Quirks & Quarks

Spider Spins Electrically Charged Silk

This spider's silk holds a charge and helps capture prey through "static cling."
Feather legged Lace Weaver lays in wait. (Hartmut Kronenberger & Katrin Kronenberger (Oxford University))
Most spiders spin webs comprised of silk threads that are covered in a sticky wet glue. But the "feather-legged lace weaver" (also known as the "garden centre spider") is a little different.

A new study by Dr. Katrin Kronenberger, from the Department of Zoology at the University of Oxford, has found that this spider has retained an ancient method of producing silk that most spiders have lost. They produce a fluffy wool-like substance that becomes electro-statically charged, as it is combed across an organ called the cribellum by the spider's hind legs.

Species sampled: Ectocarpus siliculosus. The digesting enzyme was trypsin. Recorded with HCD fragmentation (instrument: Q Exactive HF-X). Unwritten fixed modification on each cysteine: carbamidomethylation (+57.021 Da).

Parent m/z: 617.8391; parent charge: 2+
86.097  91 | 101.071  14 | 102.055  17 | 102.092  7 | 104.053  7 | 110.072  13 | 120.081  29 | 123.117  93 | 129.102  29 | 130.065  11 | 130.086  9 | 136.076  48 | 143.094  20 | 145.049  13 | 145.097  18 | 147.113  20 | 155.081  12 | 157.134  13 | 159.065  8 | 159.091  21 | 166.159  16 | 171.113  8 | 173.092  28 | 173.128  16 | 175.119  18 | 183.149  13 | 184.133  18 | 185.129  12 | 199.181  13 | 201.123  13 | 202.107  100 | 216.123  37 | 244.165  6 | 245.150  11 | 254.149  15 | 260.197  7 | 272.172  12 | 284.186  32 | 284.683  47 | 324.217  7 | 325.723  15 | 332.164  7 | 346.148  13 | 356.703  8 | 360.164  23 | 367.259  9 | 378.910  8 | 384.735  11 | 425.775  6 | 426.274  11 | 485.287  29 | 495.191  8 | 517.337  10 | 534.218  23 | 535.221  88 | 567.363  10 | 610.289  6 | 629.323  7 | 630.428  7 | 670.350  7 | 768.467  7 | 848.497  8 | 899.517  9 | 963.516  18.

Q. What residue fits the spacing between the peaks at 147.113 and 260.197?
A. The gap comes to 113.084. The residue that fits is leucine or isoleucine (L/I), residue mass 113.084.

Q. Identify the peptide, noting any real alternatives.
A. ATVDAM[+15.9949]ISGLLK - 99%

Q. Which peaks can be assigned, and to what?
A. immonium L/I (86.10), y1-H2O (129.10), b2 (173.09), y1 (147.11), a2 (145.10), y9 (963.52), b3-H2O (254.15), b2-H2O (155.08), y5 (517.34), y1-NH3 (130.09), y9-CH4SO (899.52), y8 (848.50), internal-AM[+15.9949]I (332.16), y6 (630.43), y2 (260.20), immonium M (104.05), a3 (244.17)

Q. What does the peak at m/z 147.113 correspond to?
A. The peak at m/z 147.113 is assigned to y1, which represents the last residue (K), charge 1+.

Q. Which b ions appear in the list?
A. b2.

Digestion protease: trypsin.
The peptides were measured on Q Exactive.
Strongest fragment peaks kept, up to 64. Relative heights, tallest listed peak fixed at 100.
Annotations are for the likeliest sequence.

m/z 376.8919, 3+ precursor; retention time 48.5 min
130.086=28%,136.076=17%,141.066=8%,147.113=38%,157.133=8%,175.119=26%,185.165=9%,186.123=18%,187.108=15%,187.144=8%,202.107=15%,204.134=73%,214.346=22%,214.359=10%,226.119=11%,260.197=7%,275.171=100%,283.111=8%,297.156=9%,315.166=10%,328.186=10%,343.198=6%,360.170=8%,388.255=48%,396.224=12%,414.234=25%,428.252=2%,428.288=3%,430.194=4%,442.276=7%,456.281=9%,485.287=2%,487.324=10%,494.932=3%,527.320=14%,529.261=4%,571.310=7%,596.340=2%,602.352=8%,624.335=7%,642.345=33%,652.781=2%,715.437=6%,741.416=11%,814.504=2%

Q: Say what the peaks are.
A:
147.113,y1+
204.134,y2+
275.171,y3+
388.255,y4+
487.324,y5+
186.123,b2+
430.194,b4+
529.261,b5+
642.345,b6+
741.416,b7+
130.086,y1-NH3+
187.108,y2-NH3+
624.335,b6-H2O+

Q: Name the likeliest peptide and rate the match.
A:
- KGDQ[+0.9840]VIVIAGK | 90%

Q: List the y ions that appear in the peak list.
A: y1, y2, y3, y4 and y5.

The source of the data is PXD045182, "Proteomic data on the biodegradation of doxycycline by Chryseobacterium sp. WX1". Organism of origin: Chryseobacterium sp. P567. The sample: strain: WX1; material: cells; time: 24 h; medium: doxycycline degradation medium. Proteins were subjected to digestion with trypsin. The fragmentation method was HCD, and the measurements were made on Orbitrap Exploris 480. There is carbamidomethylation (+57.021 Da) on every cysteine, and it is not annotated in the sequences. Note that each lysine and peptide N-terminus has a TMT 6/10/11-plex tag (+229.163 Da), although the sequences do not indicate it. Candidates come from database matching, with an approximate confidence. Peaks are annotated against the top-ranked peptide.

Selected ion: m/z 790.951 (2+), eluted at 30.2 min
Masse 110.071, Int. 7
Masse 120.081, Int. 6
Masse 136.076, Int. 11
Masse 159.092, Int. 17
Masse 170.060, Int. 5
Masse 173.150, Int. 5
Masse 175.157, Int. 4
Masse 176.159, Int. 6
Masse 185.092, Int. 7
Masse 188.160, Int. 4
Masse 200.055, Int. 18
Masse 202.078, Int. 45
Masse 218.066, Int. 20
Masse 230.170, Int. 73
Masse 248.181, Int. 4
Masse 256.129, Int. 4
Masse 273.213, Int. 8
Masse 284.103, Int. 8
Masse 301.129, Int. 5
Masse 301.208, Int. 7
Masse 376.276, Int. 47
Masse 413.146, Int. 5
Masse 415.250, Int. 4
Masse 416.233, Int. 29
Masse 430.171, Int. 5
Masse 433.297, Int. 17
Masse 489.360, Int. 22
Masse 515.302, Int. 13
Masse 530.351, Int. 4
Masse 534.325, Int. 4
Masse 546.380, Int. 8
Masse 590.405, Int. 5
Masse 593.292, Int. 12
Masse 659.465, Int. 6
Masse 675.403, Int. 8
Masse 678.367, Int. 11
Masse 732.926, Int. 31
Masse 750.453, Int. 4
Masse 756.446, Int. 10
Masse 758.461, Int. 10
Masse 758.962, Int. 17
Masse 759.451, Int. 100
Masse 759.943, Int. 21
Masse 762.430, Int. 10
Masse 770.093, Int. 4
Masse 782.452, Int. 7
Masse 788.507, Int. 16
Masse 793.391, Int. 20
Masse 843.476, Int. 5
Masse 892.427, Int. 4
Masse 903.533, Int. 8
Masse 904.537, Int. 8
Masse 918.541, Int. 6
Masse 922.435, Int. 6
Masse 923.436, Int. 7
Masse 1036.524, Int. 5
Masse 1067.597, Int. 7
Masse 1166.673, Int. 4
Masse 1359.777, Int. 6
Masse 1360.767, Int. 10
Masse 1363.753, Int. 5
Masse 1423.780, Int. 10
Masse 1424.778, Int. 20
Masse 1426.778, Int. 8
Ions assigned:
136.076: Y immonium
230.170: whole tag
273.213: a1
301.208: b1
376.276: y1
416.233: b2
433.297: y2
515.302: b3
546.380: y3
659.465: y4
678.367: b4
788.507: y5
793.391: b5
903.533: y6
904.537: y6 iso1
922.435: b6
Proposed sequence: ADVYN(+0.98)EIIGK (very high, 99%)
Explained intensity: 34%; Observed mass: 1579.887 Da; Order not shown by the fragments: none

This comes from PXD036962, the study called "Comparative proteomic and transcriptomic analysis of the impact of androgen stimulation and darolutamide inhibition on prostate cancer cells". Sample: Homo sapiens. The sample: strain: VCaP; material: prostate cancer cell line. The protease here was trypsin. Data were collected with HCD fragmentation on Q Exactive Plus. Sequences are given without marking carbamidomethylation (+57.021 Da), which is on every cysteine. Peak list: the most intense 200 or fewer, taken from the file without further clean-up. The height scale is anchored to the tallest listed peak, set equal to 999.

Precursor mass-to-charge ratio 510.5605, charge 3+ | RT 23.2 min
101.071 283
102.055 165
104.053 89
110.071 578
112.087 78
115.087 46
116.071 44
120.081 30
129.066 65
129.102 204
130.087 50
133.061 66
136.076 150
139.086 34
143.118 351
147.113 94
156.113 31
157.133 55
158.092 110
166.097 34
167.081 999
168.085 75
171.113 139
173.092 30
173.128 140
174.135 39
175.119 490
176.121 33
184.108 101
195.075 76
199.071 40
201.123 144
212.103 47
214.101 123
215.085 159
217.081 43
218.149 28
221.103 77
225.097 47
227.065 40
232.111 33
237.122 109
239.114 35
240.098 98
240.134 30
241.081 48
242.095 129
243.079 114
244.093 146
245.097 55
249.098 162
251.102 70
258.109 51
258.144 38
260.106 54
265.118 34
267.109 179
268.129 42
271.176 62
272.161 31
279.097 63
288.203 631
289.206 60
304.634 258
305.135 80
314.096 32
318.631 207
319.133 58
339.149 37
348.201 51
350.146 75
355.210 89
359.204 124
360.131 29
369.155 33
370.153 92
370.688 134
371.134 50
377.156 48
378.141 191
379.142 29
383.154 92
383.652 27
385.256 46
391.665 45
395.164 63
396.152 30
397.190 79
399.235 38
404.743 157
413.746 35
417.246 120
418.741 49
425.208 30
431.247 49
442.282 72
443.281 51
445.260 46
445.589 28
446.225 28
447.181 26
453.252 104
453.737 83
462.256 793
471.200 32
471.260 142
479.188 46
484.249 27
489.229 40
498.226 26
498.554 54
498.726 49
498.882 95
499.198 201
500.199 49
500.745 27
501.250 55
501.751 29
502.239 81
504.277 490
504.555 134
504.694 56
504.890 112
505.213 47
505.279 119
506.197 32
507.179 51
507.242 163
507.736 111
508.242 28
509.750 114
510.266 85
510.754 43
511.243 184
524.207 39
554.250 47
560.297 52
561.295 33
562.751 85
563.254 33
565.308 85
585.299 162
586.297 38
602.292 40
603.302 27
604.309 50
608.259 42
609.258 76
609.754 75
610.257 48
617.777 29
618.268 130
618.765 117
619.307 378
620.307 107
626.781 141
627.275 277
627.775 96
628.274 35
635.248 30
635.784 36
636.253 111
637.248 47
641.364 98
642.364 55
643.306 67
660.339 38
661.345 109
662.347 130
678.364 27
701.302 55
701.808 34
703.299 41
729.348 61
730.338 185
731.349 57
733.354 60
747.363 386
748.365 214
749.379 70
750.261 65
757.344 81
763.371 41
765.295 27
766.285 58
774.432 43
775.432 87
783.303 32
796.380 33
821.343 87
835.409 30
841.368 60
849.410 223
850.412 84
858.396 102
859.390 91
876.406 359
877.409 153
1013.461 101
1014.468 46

The static charge results in silk fibres that are thinner, stronger and stickier than those of other modern spiders.

Related Links

Paper in Royal Society Biology Letters
- University of Oxford release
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